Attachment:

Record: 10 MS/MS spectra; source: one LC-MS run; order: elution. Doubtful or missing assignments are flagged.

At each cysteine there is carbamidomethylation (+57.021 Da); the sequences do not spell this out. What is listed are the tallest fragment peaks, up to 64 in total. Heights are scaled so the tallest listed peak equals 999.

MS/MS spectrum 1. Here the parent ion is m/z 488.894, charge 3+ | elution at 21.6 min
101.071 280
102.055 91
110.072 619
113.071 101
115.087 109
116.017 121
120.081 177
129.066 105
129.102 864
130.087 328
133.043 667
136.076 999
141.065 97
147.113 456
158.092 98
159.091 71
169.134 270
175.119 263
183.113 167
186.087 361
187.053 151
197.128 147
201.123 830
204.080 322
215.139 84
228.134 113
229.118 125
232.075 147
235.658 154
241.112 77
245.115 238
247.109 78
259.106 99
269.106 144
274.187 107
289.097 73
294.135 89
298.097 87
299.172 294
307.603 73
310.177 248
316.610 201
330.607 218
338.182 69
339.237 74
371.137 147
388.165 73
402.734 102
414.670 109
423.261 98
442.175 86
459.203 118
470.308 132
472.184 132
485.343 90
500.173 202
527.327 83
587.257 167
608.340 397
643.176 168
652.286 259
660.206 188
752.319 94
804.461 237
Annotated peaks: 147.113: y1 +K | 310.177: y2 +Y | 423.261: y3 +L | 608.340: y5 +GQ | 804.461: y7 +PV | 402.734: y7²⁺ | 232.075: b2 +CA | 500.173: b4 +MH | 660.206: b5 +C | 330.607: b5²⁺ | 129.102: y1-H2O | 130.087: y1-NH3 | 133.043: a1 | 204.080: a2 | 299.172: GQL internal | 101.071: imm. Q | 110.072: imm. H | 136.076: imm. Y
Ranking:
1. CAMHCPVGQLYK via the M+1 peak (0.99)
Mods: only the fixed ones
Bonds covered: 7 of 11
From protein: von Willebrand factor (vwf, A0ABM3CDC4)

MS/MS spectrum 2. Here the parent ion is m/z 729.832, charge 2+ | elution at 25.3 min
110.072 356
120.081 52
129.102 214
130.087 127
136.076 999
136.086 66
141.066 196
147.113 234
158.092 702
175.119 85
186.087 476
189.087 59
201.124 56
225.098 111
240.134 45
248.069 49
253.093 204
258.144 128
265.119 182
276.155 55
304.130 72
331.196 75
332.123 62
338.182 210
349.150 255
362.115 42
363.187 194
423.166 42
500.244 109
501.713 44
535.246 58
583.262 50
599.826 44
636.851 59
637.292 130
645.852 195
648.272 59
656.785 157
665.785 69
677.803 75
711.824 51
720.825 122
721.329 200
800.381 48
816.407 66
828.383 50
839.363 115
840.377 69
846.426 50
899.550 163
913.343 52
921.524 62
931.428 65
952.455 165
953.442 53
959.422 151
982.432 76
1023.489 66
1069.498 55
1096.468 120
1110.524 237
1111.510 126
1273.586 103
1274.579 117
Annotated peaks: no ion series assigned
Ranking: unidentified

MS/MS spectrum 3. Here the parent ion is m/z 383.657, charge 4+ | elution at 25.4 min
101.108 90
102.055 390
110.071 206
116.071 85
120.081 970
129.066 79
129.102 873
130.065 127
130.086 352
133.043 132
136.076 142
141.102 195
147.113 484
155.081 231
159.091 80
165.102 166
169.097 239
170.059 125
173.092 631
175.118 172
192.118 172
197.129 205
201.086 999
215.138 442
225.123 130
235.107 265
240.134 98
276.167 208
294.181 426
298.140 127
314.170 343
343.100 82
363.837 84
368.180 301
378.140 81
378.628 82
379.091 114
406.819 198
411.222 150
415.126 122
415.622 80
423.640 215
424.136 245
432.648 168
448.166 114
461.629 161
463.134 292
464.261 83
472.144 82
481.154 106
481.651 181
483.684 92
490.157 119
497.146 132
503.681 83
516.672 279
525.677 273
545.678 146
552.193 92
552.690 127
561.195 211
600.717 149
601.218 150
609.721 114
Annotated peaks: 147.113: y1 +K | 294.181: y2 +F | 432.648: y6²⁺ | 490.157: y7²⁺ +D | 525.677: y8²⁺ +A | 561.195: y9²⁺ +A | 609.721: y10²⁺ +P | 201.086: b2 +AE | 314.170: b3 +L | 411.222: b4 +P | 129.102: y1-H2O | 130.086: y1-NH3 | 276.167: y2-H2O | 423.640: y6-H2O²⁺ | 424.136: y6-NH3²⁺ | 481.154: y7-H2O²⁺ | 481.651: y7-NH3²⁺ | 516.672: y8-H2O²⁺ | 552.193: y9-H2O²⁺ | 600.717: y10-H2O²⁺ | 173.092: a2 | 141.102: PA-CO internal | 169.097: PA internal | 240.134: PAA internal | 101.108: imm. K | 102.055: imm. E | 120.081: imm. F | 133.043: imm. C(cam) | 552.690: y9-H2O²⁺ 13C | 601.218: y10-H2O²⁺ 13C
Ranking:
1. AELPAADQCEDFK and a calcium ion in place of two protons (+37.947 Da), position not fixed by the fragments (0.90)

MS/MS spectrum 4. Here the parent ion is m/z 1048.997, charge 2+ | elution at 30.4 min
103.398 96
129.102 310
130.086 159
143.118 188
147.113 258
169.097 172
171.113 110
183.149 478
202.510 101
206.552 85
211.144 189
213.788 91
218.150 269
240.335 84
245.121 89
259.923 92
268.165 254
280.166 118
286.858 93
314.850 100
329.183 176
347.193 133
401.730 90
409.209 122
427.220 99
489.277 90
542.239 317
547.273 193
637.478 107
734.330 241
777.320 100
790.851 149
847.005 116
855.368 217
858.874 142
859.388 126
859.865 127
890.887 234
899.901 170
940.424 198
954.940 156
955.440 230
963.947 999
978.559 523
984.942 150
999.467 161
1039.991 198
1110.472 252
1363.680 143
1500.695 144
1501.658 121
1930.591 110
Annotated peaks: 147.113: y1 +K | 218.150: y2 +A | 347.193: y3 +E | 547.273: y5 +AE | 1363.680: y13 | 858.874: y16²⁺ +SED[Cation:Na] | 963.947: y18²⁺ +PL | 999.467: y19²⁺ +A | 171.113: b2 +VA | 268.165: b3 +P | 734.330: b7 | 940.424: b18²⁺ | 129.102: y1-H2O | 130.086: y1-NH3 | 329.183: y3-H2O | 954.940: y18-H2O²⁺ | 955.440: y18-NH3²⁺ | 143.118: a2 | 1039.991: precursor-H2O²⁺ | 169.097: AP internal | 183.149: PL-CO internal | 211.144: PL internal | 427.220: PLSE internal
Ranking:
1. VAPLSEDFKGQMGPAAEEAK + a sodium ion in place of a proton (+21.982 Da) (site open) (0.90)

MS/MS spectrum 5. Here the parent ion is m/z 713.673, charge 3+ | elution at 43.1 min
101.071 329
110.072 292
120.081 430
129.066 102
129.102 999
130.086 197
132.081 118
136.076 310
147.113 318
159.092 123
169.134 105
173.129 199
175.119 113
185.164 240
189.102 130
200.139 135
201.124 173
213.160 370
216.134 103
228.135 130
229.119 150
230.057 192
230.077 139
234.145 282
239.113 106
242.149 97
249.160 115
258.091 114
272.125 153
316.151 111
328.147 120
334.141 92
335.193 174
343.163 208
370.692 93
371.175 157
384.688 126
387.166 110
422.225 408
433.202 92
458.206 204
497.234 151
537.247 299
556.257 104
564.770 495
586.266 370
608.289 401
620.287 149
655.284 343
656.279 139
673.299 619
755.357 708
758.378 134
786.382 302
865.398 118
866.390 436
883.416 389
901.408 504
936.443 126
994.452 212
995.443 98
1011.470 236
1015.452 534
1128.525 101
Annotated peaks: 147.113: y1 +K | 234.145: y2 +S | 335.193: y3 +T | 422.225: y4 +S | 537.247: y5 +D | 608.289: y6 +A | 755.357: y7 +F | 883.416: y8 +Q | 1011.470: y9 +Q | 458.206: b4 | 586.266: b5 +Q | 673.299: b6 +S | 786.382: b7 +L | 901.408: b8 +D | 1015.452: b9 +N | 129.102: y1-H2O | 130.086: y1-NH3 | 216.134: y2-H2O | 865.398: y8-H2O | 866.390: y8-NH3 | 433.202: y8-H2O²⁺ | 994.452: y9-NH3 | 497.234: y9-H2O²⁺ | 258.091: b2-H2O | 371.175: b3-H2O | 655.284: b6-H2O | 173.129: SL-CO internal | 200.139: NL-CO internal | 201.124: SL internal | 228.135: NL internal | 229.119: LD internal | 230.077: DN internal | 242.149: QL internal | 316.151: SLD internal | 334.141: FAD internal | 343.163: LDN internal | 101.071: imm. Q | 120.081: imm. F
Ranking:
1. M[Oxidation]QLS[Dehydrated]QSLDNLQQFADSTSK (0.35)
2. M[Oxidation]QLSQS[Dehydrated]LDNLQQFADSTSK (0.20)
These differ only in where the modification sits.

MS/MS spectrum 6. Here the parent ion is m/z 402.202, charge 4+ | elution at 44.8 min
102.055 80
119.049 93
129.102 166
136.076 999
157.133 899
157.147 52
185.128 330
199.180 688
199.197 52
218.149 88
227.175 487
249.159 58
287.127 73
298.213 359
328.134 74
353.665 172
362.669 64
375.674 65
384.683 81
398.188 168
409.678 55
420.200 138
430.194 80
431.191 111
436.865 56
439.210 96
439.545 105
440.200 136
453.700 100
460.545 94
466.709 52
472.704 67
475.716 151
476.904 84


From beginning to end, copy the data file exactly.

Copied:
Record: 10 MS/MS spectra; source: one LC-MS run; order: elution. Doubtful or missing assignments are flagged.

At each cysteine there is carbamidomethylation (+57.021 Da); the sequences do not spell this out. What is listed are the tallest fragment peaks, up to 64 in total. Heights are scaled so the tallest listed peak equals 999.

MS/MS spectrum 1. Here the parent ion is m/z 488.894, charge 3+ | elution at 21.6 min
101.071 280
102.055 91
110.072 619
113.071 101
115.087 109
116.017 121
120.081 177
129.066 105
129.102 864
130.087 328
133.043 667
136.076 999
141.065 97
147.113 456
158.092 98
159.091 71
169.134 270
175.119 263
183.113 167
186.087 361
187.053 151
197.128 147
201.123 830
204.080 322
215.139 84
228.134 113
229.118 125
232.075 147
235.658 154
241.112 77
245.115 238
247.109 78
259.106 99
269.106 144
274.187 107
289.097 73
294.135 89
298.097 87
299.172 294
307.603 73
310.177 248
316.610 201
330.607 218
338.182 69
339.237 74
371.137 147
388.165 73
402.734 102
414.670 109
423.261 98
442.175 86
459.203 118
470.308 132
472.184 132
485.343 90
500.173 202
527.327 83
587.257 167
608.340 397
643.176 168
652.286 259
660.206 188
752.319 94
804.461 237
Annotated peaks: 147.113: y1 +K | 310.177: y2 +Y | 423.261: y3 +L | 608.340: y5 +GQ | 804.461: y7 +PV | 402.734: y7²⁺ | 232.075: b2 +CA | 500.173: b4 +MH | 660.206: b5 +C | 330.607: b5²⁺ | 129.102: y1-H2O | 130.087: y1-NH3 | 133.043: a1 | 204.080: a2 | 299.172: GQL internal | 101.071: imm. Q | 110.072: imm. H | 136.076: imm. Y
Ranking:
1. CAMHCPVGQLYK via the M+1 peak (0.99)
Mods: only the fixed ones
Bonds covered: 7 of 11
From protein: von Willebrand factor (vwf, A0ABM3CDC4)

MS/MS spectrum 2. Here the parent ion is m/z 729.832, charge 2+ | elution at 25.3 min
110.072 356
120.081 52
129.102 214
130.087 127
136.076 999
136.086 66
141.066 196
147.113 234
158.092 702
175.119 85
186.087 476
189.087 59
201.124 56
225.098 111
240.134 45
248.069 49
253.093 204
258.144 128
265.119 182
276.155 55
304.130 72
331.196 75
332.123 62
338.182 210
349.150 255
362.115 42
363.187 194
423.166 42
500.244 109
501.713 44
535.246 58
583.262 50
599.826 44
636.851 59
637.292 130
645.852 195
648.272 59
656.785 157
665.785 69
677.803 75
711.824 51
720.825 122
721.329 200
800.381 48
816.407 66
828.383 50
839.363 115
840.377 69
846.426 50
899.550 163
913.343 52
921.524 62
931.428 65
952.455 165
953.442 53
959.422 151
982.432 76
1023.489 66
1069.498 55
1096.468 120
1110.524 237
1111.510 126
1273.586 103
1274.579 117
Annotated peaks: no ion series assigned
Ranking: unidentified

MS/MS spectrum 3. Here the parent ion is m/z 383.657, charge 4+ | elution at 25.4 min
101.108 90
102.055 390
110.071 206
116.071 85
120.081 970
129.066 79
129.102 873
130.065 127
130.086 352
133.043 132
136.076 142
141.102 195
147.113 484
155.081 231
159.091 80
165.102 166
169.097 239
170.059 125
173.092 631
175.118 172
192.118 172
197.129 205
201.086 999
215.138 442
225.123 130
235.107 265
240.134 98
276.167 208
294.181 426
298.140 127
314.170 343
343.100 82
363.837 84
368.180 301
378.140 81
378.628 82
379.091 114
406.819 198
411.222 150
415.126 122
415.622 80
423.640 215
424.136 245
432.648 168
448.166 114
461.629 161
463.134 292
464.261 83
472.144 82
481.154 106
481.651 181
483.684 92
490.157 119
497.146 132
503.681 83
516.672 279
525.677 273
545.678 146
552.193 92
552.690 127
561.195 211
600.717 149
601.218 150
609.721 114
Annotated peaks: 147.113: y1 +K | 294.181: y2 +F | 432.648: y6²⁺ | 490.157: y7²⁺ +D | 525.677: y8²⁺ +A | 561.195: y9²⁺ +A | 609.721: y10²⁺ +P | 201.086: b2 +AE | 314.170: b3 +L | 411.222: b4 +P | 129.102: y1-H2O | 130.086: y1-NH3 | 276.167: y2-H2O | 423.640: y6-H2O²⁺ | 424.136: y6-NH3²⁺ | 481.154: y7-H2O²⁺ | 481.651: y7-NH3²⁺ | 516.672: y8-H2O²⁺ | 552.193: y9-H2O²⁺ | 600.717: y10-H2O²⁺ | 173.092: a2 | 141.102: PA-CO internal | 169.097: PA internal | 240.134: PAA internal | 101.108: imm. K | 102.055: imm. E | 120.081: imm. F | 133.043: imm. C(cam) | 552.690: y9-H2O²⁺ 13C | 601.218: y10-H2O²⁺ 13C
Ranking:
1. AELPAADQCEDFK and a calcium ion in place of two protons (+37.947 Da), position not fixed by the fragments (0.90)

MS/MS spectrum 4. Here the parent ion is m/z 1048.997, charge 2+ | elution at 30.4 min
103.398 96
129.102 310
130.086 159
143.118 188
147.113 258
169.097 172
171.113 110
183.149 478
202.510 101
206.552 85
211.144 189
213.788 91
218.150 269
240.335 84
245.121 89
259.923 92
268.165 254
280.166 118
286.858 93
314.850 100
329.183 176
347.193 133
401.730 90
409.209 122
427.220 99
489.277 90
542.239 317
547.273 193
637.478 107
734.330 241
777.320 100
790.851 149
847.005 116
855.368 217
858.874 142
859.388 126
859.865 127
890.887 234
899.901 170
940.424 198
954.940 156
955.440 230
963.947 999
978.559 523
984.942 150
999.467 161
1039.991 198
1110.472 252
1363.680 143
1500.695 144
1501.658 121
1930.591 110
Annotated peaks: 147.113: y1 +K | 218.150: y2 +A | 347.193: y3 +E | 547.273: y5 +AE | 1363.680: y13 | 858.874: y16²⁺ +SED[Cation:Na] | 963.947: y18²⁺ +PL | 999.467: y19²⁺ +A | 171.113: b2 +VA | 268.165: b3 +P | 734.330: b7 | 940.424: b18²⁺ | 129.102: y1-H2O | 130.086: y1-NH3 | 329.183: y3-H2O | 954.940: y18-H2O²⁺ | 955.440: y18-NH3²⁺ | 143.118: a2 | 1039.991: precursor-H2O²⁺ | 169.097: AP internal | 183.149: PL-CO internal | 211.144: PL internal | 427.220: PLSE internal
Ranking:
1. VAPLSEDFKGQMGPAAEEAK + a sodium ion in place of a proton (+21.982 Da) (site open) (0.90)

MS/MS spectrum 5. Here the parent ion is m/z 713.673, charge 3+ | elution at 43.1 min
101.071 329
110.072 292
120.081 430
129.066 102
129.102 999
130.086 197
132.081 118
136.076 310
147.113 318
159.092 123
169.134 105
173.129 199
175.119 113
185.164 240
189.102 130
200.139 135
201.124 173
213.160 370
216.134 103
228.135 130
229.119 150
230.057 192
230.077 139
234.145 282
239.113 106
242.149 97
249.160 115
258.091 114
272.125 153
316.151 111
328.147 120
334.141 92
335.193 174
343.163 208
370.692 93
371.175 157
384.688 126
387.166 110
422.225 408
433.202 92
458.206 204
497.234 151
537.247 299
556.257 104
564.770 495
586.266 370
608.289 401
620.287 149
655.284 343
656.279 139
673.299 619
755.357 708
758.378 134
786.382 302
865.398 118
866.390 436
883.416 389
901.408 504
936.443 126
994.452 212
995.443 98
1011.470 236
1015.452 534
1128.525 101
Annotated peaks: 147.113: y1 +K | 234.145: y2 +S | 335.193: y3 +T | 422.225: y4 +S | 537.247: y5 +D | 608.289: y6 +A | 755.357: y7 +F | 883.416: y8 +Q | 1011.470: y9 +Q | 458.206: b4 | 586.266: b5 +Q | 673.299: b6 +S | 786.382: b7 +L | 901.408: b8 +D | 1015.452: b9 +N | 129.102: y1-H2O | 130.086: y1-NH3 | 216.134: y2-H2O | 865.398: y8-H2O | 866.390: y8-NH3 | 433.202: y8-H2O²⁺ | 994.452: y9-NH3 | 497.234: y9-H2O²⁺ | 258.091: b2-H2O | 371.175: b3-H2O | 655.284: b6-H2O | 173.129: SL-CO internal | 200.139: NL-CO internal | 201.124: SL internal | 228.135: NL internal | 229.119: LD internal | 230.077: DN internal | 242.149: QL internal | 316.151: SLD internal | 334.141: FAD internal | 343.163: LDN internal | 101.071: imm. Q | 120.081: imm. F
Ranking:
1. M[Oxidation]QLS[Dehydrated]QSLDNLQQFADSTSK (0.35)
2. M[Oxidation]QLSQS[Dehydrated]LDNLQQFADSTSK (0.20)
These differ only in where the modification sits.

MS/MS spectrum 6. Here the parent ion is m/z 402.202, charge 4+ | elution at 44.8 min
102.055 80
119.049 93
129.102 166
136.076 999
157.133 899
157.147 52
185.128 330
199.180 688
199.197 52
218.149 88
227.175 487
249.159 58
287.127 73
298.213 359
328.134 74
353.665 172
362.669 64
375.674 65
384.683 81
398.188 168
409.678 55
420.200 138
430.194 80
431.191 111
436.865 56
439.210 96
439.545 105
440.200 136
453.700 100
460.545 94
466.709 52
472.704 67
475.716 151
476.904 84